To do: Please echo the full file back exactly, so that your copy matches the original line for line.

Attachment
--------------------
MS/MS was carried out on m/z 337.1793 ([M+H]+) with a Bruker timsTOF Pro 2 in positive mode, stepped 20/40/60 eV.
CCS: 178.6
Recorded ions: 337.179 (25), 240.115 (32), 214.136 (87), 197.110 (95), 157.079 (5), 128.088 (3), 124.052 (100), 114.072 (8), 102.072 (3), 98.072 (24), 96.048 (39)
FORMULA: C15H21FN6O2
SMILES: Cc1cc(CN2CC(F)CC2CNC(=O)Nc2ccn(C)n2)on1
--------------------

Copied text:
MS/MS was carried out on m/z 337.1793 ([M+H]+) with a Bruker timsTOF Pro 2 in positive mode, stepped 20/40/60 eV.
CCS: 178.6
Recorded ions: 337.179 (25), 240.115 (32), 214.136 (87), 197.110 (95), 157.079 (5), 128.088 (3), 124.052 (100), 114.072 (8), 102.072 (3), 98.072 (24), 96.048 (39)
FORMULA: C15H21FN6O2
SMILES: Cc1cc(CN2CC(F)CC2CNC(=O)Nc2ccn(C)n2)on1